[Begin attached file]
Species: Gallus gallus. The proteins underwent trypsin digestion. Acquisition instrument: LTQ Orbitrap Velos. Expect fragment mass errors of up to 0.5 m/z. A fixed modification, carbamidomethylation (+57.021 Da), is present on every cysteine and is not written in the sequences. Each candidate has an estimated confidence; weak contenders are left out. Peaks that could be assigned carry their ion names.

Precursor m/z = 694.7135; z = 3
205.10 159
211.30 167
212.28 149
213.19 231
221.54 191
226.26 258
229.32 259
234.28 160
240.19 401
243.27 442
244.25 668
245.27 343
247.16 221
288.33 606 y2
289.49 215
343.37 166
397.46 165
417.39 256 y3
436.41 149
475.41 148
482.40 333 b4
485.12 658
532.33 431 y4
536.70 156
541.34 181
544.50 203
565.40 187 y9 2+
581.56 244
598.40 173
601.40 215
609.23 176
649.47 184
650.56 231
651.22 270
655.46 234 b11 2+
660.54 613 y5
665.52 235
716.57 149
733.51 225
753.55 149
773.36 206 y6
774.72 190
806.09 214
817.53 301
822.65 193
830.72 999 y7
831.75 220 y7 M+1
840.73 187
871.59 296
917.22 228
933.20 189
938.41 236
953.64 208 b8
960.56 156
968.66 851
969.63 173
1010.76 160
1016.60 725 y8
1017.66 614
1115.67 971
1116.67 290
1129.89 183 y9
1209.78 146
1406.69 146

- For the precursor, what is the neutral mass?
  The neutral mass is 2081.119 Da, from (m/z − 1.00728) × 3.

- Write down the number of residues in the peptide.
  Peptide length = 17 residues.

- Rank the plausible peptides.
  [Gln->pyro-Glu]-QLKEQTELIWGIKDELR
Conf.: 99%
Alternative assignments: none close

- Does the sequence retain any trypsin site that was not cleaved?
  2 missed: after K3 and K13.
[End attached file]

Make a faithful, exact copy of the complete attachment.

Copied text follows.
Species: Gallus gallus. The proteins underwent trypsin digestion. Acquisition instrument: LTQ Orbitrap Velos. Expect fragment mass errors of up to 0.5 m/z. A fixed modification, carbamidomethylation (+57.021 Da), is present on every cysteine and is not written in the sequences. Each candidate has an estimated confidence; weak contenders are left out. Peaks that could be assigned carry their ion names.

Precursor m/z = 694.7135; z = 3
205.10 159
211.30 167
212.28 149
213.19 231
221.54 191
226.26 258
229.32 259
234.28 160
240.19 401
243.27 442
244.25 668
245.27 343
247.16 221
288.33 606 y2
289.49 215
343.37 166
397.46 165
417.39 256 y3
436.41 149
475.41 148
482.40 333 b4
485.12 658
532.33 431 y4
536.70 156
541.34 181
544.50 203
565.40 187 y9 2+
581.56 244
598.40 173
601.40 215
609.23 176
649.47 184
650.56 231
651.22 270
655.46 234 b11 2+
660.54 613 y5
665.52 235
716.57 149
733.51 225
753.55 149
773.36 206 y6
774.72 190
806.09 214
817.53 301
822.65 193
830.72 999 y7
831.75 220 y7 M+1
840.73 187
871.59 296
917.22 228
933.20 189
938.41 236
953.64 208 b8
960.56 156
968.66 851
969.63 173
1010.76 160
1016.60 725 y8
1017.66 614
1115.67 971
1116.67 290
1129.89 183 y9
1209.78 146
1406.69 146

- For the precursor, what is the neutral mass?
  The neutral mass is 2081.119 Da, from (m/z − 1.00728) × 3.

- Write down the number of residues in the peptide.
  Peptide length = 17 residues.

- Rank the plausible peptides.
  [Gln->pyro-Glu]-QLKEQTELIWGIKDELR
Conf.: 99%
Alternative assignments: none close

- Does the sequence retain any trypsin site that was not cleaved?
  2 missed: after K3 and K13.